Coming Out of the Ground
A new Tyndall Air Force base plants trees and seeds the future
Tyndall Air Force Base, originally known as Tyndall Field, was established in ı94ı as the home of Flexible Gunnery School #9, which trained thousands of artillery troops through the end of World War II.
It was named in honor of ıst Lt. Frank Benjamin Tyndall (ı894–ı930), a fighter pilot during World War I, a Silver Star recipient and commander of the 22nd Aero Squadron.
Located about ı2 miles southeast of Panama City, the Tyndall site was made up of swamps, scrub brush, pines and palmettos. In order to create the base, bulldozer operators worked around the clock to transform the landscape. But while man can alter or make over certain natural elements for his own needs and uses, the forces of nature are not forever dormant, and Mother Nature can be a formidable adversary. That part of the story comes later.
Rechristened and repurposed by the newly formed U.S. Air Force in ı947, Tyndall became an Air Training Command (ATC) installation and flight instructor school. By the ı950s, pilots, crews and ground control operators were pioneering the jet age, flying and servicing the new generation of sleek jet fighters with quixotic names like Mustang, Shooting Star, Starfire and Scorpion.
As time went on, Tyndall kept adding new titles and more missions. Under the auspices of the Tactical Air Command, which took over in ı979, the base eventually became responsible for the air defense of huge swatches of U.S. territory, including the Southeast, the upper Midwest and the south-central parts of the country.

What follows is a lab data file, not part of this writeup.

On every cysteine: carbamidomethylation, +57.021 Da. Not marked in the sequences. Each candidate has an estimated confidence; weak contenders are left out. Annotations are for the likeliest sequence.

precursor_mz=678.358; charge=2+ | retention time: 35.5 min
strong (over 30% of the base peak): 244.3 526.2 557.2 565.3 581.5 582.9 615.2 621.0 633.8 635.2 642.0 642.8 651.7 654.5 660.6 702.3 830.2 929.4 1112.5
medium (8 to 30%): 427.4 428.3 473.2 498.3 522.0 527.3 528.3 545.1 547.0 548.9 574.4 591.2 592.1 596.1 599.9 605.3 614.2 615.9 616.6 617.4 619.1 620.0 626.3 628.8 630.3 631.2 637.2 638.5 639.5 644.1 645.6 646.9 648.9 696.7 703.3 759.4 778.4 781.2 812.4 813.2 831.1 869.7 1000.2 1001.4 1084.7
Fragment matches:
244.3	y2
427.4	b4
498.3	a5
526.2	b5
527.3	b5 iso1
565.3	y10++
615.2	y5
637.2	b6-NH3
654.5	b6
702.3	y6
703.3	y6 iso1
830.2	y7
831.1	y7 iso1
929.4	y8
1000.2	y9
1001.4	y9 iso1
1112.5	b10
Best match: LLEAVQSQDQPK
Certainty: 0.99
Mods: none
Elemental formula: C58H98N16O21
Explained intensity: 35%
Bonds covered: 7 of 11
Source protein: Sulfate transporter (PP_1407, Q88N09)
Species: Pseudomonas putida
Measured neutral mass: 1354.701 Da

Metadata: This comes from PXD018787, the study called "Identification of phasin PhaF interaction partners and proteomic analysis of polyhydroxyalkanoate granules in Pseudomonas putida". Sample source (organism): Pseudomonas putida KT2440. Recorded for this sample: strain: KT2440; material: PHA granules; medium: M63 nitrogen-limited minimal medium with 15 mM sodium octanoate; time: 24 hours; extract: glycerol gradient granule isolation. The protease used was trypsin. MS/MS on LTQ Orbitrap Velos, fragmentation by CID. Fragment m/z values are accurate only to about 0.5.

By the arrival of the 2ıst century, Tyndall had become the home of the newest and most capable jet fighter on the planet — the Lockheed Martin F-22A Raptor — the first operational aircraft to combine supercruise, supermaneuverability, stealth and sensor fusion in a single weapons platform.
Yet however high man flies and whichever mortal enemies he believes he can defeat, there are some antagonists that can’t be denied. And in 20ı8, Mother Nature struck Tyndall’s 29,000 acres with fury in the form of a Category 5 hurricane.
Making landfall at Mexico Beach, just east of the base, with winds up to ı60 mph, Hurricane Michael’s devastation of the area was dubbed “catastrophic” by Air Force officials. The damage to the base was estimated at $4.9 billion in lost buildings, facilities and hobbled jets.
But just as nature has a way of derailing man’s best-laid plans, there is also a human tendency to respond to calamity by bouncing back and devising ways to better contend with future storms.
Within several years, the broken installation at Tyndall will become the Air Force’s “Base of the Future,” with enhanced ability to prepare for, and recover from, future weather events and other disruptions that can impact mission assurance.
Tyndall’s rebuilding efforts incorporate design strategies that address flood and storm surge risk, harden the base’s infrastructure against future hurricanes, and provide for efficient use of land and any recoverable assets that Michael spared, while also supporting operational readiness and efficiency, and creating a secure, resilient human environment.
The years-long project will include 44 new military construction projects and 260 facilities, sustainment, restoration and upgrading projects. Eleven of those projects will help support ongoing F-35 operations, the Air Force’s fifth-generation jet fighter wing.
Mike Dwyer is the deputy division chief of the Air Force’s Natural Disaster Recovery Program Management Office at Tyndall.